Migration to libertarian state
|Title:||Migration to libertarian state may solve big government|
|Publication:||Arizona State Univ. Web Devil|
Migration to libertarian state may solve big governmentBy Scott Phillips 05/02/03
At a time when the Bill of Rights is heading toward a merely ornamental status, espousers of civil liberties are increasingly finding their voices falling upon deaf ears.
What can be done, you ask, to counter this trend of growing government and the shrinking individual? Jason Sorens and the Free State Project have an interesting - albeit radical - solution: move 20,000 like-minded individuals into a state with a low population and see what happens.
The aspiration of this proposed libertarian migration is a society of limited government that would make Robert Nozick and Adam Smith proud.
According to the Free State Project Web site, www.freestateproject.org, the group is seeking anyone wishing to "cut the size and scope of the government by about two-thirds or more," including the repealing of drug prohibition laws, the decentralizing of government and the promotion of free trade and privatization.
Once the project has gathered 5,000 members, a vote will be taken on which state to move to among ten options, all with a population under 1.5 million and tendencies towards minimal government interference: South Dakota, Delaware, Montana, Idaho, Maine, New Hampshire, Wyoming, Alaska, Vermont and North Dakota, with the latter four being the frontrunners.
Currently, there are 3,373 signatures since the project's inception on Sept. 1, 2001.
The final move will take place after the accumulation of 20,000 people willing to uproot their lives in what can only be called the ultimate pursuit of liberty. Founder and president Jason Sorens expects the project to reach this goal by fall of 2006.
As far-fetched as this ambitious undertaking might seem, it is the opinion of this writer that the country's current political environment needs a movement like this to make us come to our senses.
Wasteful government spending has led to budget shortfalls in 27 states and a projected debt of $53.5 billion for the next fiscal year, according to the National Conference of State Legislatures. Arizona's well-publicized budget deficit is sitting at over $1 billion.
A progressively more invasive and punitive criminal justice system has gone unchecked for too long. Now we are left with a disastrous drug policy, harsh sentencing laws and an over influential victims' rights movement, all dating back to the Reagan administration's "war on drugs."
The only things we have to show for this misguided policy are clogged courts and jails overcrowded with nonviolent drug offenders.
More recent legislation aimed at strengthening national security, i.e., the 2001 Patriot Act, has assaulted individual liberty and widened the federal government's powers of domestic intelligence gathering and law enforcement to undesirable levels.
Section 215 of the Patriot Act empowers the FBI to legally keep tabs on whomever it wishes simply by citing that it is related to an investigation of terrorism.
If that wasn't overreaching enough, Sen. Orrin Hatch has proposed eliminating the act's "Sunset Clause," the section that puts a five-year expiration date on the executive powers bestowed by the act. If Hatch's proposal goes through, the Patriot Act will be extended indefinitely.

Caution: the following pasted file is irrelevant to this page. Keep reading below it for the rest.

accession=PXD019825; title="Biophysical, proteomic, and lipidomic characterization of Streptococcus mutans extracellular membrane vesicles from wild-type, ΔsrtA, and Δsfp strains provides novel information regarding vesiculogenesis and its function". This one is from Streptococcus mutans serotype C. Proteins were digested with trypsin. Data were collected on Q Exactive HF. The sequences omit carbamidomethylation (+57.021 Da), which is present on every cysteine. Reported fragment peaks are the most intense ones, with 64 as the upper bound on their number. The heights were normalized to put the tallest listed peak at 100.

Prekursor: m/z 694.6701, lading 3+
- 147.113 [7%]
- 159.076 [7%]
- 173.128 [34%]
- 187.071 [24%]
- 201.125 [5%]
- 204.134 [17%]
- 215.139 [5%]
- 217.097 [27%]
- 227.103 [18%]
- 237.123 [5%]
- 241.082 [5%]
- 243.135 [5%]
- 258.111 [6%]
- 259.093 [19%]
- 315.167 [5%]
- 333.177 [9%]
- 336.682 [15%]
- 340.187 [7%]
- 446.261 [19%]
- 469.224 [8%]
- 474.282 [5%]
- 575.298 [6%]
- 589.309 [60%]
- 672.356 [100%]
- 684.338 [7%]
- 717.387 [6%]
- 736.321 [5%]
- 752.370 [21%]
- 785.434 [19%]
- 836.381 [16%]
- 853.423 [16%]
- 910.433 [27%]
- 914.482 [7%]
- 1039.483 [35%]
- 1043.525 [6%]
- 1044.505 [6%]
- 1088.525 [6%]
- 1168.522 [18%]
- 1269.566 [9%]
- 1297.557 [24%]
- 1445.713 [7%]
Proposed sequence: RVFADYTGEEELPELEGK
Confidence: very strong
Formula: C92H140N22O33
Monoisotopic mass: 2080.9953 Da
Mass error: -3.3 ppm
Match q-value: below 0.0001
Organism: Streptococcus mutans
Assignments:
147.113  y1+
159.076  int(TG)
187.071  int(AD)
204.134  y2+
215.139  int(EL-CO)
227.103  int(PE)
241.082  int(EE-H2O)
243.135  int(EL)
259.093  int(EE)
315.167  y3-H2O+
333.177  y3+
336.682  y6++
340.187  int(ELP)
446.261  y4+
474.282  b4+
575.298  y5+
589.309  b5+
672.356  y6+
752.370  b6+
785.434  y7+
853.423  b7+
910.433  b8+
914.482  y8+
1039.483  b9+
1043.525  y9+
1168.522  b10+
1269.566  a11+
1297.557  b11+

Worse yet, the proposed sequel, dubbed the "Patriot Act II," would broaden the definition of terrorism still further and increase governmental ability to spy on its own citizens - without disclosing that it is doing so, of course - to include credit and library records.
Just to keep in step with the executive and legislative branches, the courts have offered yet another kick in the teeth by upholding bad legislation and contributing to a more litigious America with recent rulings like the affirmation of California's draconian three strikes law or allowing the record industry to pursue its outrageous $98 billion lawsuit against four college students who ran file sharing Web sites.
Taking all of this into consideration along with the growing frustration it has caused among proponents of minimal government, one can't help but think the Free State Project has at least a fighting chance at success.
After all, 20,000 people is only about half of the registered members of the Libertarian Party and a small fraction of the approximately 3.2 million votes for Libertarian Party candidates in the last election.
At the very least, it's an intriguing idea. There is something undeniably appealing about the prospect of living in a libertarian utopia where individual rights are unequivocally the rule rather than the exception and the only legal monopoly, government, is quashed by the abolition of taxes and widespread deregulation and privatization.
Keep in mind also that neither a mass migration nor virtual control of a state by one group is unheard of. In fact, Orrin Hatch, who hails from Mormon-controlled Utah, is a perfect example. Of course, a state where drinking and debauchery were encouraged would be a hell of a lot more fun to live in.
Is a libertarian state a way to give people freedom or a utopian ideal? Post your opinion in the forum below. [Forum link not included.]
Scott Phillips is a justice studies junior. Reach him at firstname.lastname@example.org.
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